It is weird that the mainstream press and the US-NATO war machine continue to put out the same stories as if they were spam-bots. You would think that real human beings could come up with something more convincing. It is known, however, that people tend to believe a message they often hear repeated, to the detriment of their own eyes and reason, so perhaps this is the intentional modus-operandi of the US-NATO-military industrial media complex. The only way to combat the oft-repeated lie is to repeatedly question it, which we are doing here. Once again the US-NATO deep state war-machine has tried to use the UN like Lucy's football for Charlie Brown, to give authority to accusations against the Syrian government which it actually has no reliable basis for. The consequences could be truly awful - but what do spambots care about World War 3?
Do spambots invent US policy in Syria? Has the White House been automated for destruction?
Without credible evidence, without witnesses, without indications, the American president, Donald Trump, and the mainstream news media again have the US trying to convict President al-Assad of 'war-crimes against his own people'. They will try to use this as a pretext for another bloody 'regime change' in the mould of Iraq, Afghanistan, Libya and Ukraine, either to keep an enlarge their military footprint in the Middle East or to obtain concessions from peace-keeping Russia.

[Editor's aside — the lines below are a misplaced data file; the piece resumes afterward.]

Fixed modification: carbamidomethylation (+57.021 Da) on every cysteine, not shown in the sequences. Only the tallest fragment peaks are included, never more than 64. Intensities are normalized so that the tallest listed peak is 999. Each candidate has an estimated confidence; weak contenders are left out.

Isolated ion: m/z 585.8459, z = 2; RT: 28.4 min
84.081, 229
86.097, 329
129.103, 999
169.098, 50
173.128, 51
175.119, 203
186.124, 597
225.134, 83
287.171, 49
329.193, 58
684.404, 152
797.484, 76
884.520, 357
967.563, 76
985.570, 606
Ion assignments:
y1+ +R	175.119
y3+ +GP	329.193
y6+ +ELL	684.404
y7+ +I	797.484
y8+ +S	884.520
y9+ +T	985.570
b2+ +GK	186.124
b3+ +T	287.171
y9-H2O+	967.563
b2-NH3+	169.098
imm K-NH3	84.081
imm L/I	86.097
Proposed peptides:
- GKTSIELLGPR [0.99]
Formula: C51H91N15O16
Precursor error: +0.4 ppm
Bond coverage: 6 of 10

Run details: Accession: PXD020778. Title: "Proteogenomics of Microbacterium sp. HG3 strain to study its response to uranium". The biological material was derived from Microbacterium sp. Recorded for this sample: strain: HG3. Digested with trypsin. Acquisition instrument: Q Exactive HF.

It is alarming that President Trump is now marching along obediently to the same evil old tune as Hillary Clinton did, since a primary difference between their platforms was that he would not pursue baseless interventions in the Middle East.
His new stance is suspicious of a sudden loss of power to the neocons who surround him, given that his new US State Secretary said, only last week, that the US would leave the Syrian people to decide who would lead them, and not seek regime change. The chemical weapons story is an old one and not a very good one. Four years ago the news was almost identical, when it was resoundingly repudiated, for example by the Swiss UN investigator, Carla del Ponte. See http://www.bbc.com/news/world-middle-east-22424188. Since then we have heard it many times, picked up then dropped, picked up then dropped again. We republish here a superb 5 April debate and argument from PressTV on this vital subject. In an exercise of logic unfamiliar in the western media, the moderator here asks for a list of for and against points regarding benefits to the Syrian Government or the 'Rebels' in engaging in the purported chemical attacks.
The Debate - Chemical attack in Syria's Idlib
In this episode of The Debate, Press TV has conducted an interview with Marwa Osman, a journalist and political commentator from Beirut, and Michael Lane, the founder of the American Institute for Foreign Policy in Washington, to discuss a recent suspected chemical attack in the Syrian province of Idlib.